So, I had a shared blog on tumblr called learningtocomic, where me and a couple of friends would occasionally post things about our comicking shenanigans, and oftentimes use it as a platform for thinking through various aspects of the comicking process. It had a respectable 200+ followers.
And then it got deleted due to tumblr stupidity. (Someone reported one of the other mod's sideblog, and ALL of their blogs got deleted, even ones where they're just a mod of.)
That's.... that's a lot of content that has now disappeared into thin air. I only reblogged a few posts onto my potofsoup, so parts of it just really isn't recoverable. I'm still waiting for a response from tumblr support before I go around salvaging what I can, but in the meantime, I'm thinking a lot about the content that we create here, for free, and put up on this here website.
Server space isn't free. Designing and maintaining a web platform isn't free. Tumblr is "free" in that they are hoping to make money off of us through advertisements. LJ is "free" in that they post ads on the pages that people visit. DW doesn't post ads, but they need to be sustained through paid accounts, and because they don't have as much money, they don't have a lot of development muscle.
Right now, what with the LJ servers moving to Russia, and some predictions that the Russian company wants to gradually phase out the American (money-losing) side of LJ, I hear that many people are decamping to DW. With Yahoo basically in freefall, I think tumblr will die in a few years. Already, various fandoms are going in different directions: imzy, discourse, etc.
Further fracturing of fandom aside, that doesn't solve the problem that we keep expecting hosting and web platforms to be free. Fandom, which generates a lot of free content (and accompanying wank), requires hosting and web platforms that aren't free. It requires not just server space, but also developers and support personnel and good management who actually considers our needs. When a service is "free", it means that at least one of those things is missing. Tumblr doesn't consider our needs. LJ is poorly managed. DW could probably use some more personnel, and has very little server space.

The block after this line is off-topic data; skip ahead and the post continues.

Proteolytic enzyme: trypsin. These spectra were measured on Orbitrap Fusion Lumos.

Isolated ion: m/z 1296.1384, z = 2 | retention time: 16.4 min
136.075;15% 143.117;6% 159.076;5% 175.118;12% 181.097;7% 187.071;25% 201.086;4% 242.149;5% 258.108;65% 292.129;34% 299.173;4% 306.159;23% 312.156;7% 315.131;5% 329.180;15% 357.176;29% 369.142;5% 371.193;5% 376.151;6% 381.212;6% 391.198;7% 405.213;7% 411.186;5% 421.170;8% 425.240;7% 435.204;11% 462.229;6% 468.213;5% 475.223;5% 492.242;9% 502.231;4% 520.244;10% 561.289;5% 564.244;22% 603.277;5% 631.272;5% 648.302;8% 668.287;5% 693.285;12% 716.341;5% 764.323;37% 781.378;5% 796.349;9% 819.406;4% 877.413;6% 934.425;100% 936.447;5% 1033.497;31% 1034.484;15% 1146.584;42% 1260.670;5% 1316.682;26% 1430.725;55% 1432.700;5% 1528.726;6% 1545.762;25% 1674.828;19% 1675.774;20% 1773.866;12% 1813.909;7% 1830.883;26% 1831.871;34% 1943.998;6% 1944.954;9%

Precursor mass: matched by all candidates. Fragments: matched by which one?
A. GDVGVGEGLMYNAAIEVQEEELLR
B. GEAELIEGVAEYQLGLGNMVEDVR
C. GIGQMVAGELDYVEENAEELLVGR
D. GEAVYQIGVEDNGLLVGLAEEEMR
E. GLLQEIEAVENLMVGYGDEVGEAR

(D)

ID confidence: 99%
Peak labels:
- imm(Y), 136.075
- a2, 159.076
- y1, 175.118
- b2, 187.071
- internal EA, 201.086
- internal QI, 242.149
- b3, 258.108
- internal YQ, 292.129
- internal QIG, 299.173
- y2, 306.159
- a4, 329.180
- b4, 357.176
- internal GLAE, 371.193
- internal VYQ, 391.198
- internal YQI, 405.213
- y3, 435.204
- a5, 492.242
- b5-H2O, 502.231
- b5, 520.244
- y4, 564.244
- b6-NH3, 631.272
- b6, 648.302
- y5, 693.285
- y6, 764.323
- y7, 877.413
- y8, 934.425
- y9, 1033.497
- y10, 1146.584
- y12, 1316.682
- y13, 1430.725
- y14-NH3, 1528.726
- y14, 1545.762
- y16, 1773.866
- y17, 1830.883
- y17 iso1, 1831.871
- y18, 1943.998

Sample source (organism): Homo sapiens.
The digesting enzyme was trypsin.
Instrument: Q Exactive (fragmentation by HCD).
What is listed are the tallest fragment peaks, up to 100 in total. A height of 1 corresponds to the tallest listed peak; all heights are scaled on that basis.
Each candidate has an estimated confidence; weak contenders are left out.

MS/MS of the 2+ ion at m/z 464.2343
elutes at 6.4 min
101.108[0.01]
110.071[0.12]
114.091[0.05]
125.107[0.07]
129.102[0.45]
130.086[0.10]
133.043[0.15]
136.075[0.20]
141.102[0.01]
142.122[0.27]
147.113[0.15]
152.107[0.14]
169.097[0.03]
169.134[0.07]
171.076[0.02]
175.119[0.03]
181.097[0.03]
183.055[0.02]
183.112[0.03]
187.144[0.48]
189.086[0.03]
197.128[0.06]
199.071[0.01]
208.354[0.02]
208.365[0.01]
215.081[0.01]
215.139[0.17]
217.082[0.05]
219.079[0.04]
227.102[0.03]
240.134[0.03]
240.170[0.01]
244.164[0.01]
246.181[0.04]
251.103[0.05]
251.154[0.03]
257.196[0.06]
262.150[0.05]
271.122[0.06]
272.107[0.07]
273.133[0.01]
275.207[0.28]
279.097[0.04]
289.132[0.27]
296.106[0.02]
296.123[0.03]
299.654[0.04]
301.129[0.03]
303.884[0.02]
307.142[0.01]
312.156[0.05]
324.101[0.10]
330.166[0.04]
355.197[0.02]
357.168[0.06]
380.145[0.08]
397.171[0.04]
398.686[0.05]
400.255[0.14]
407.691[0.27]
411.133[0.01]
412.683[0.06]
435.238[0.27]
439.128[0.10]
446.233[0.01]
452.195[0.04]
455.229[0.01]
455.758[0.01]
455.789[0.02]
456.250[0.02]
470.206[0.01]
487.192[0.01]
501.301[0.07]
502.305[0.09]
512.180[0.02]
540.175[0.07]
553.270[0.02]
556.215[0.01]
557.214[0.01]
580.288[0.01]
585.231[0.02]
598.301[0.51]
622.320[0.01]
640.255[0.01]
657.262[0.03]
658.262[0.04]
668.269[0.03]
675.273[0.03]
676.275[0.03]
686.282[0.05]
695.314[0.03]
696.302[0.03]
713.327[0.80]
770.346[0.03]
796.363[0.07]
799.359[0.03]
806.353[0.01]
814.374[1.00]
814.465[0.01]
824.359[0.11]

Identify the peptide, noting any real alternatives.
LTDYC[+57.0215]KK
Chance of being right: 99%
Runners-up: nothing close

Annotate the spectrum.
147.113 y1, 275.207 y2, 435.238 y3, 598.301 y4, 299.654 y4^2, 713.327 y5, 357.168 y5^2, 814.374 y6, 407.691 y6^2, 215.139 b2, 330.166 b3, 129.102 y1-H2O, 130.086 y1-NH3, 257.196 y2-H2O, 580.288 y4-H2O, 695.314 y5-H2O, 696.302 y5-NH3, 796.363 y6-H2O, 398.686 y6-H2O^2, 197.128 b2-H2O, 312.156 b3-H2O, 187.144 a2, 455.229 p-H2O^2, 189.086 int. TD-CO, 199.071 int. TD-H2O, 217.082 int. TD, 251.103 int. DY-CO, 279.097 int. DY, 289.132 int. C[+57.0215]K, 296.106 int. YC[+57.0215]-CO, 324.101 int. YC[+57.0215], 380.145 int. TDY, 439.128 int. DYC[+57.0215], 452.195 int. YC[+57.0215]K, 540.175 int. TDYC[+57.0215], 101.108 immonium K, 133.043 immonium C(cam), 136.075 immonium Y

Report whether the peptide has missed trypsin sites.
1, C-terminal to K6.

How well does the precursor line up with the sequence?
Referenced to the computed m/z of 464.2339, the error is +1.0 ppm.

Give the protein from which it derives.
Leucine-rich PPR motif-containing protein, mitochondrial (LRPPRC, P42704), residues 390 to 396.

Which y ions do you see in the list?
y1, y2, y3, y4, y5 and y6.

So we are faced with two options:
(1) migrate from site to site like digital vagrants, losing content and communities along the way, or
I'm not saying that *everyone* has to pay. Half of fandom are still in school, and another quarter are working 2 jobs and barely making ends meet. But my experiences in fandom has also really shown me its generosity. I recently was putting together a fan anthology, and had a payment process that was "pay what you can if you have financial trouble" coupled with "chip in $5 or $10 if you can help", and the donations not only covered the people who couldn't afford full price, but also covered incidental printing and shipping costs.
Which is to say -- it's doable, if we don't take web platforms for granted. If, when we migrate to the next place, we say "let us pay what we can" instead of diving straight into creating beautiful works of art (and then scrolling past the flame wars.)
And by "doable" -- well, here is my plan of action:
1) buy a DW paid account
, even though I don't have any use for its current paid features. Because its developers need money if I want them to improve the site.
2) make some suggestions
to DW for features that would make the site better. (Top on my list: option to buy image hosting, ease of posting to different accounts, ability to reblog)
3) start consolidating my creative content on DW, and crossposting there. (Maybe other people might slowly move there, as well, especially if the site is given the financial strength to improve.)
4) pay for fanart, fanfics, original writing, original art, etc. Because the work we create is also worth something.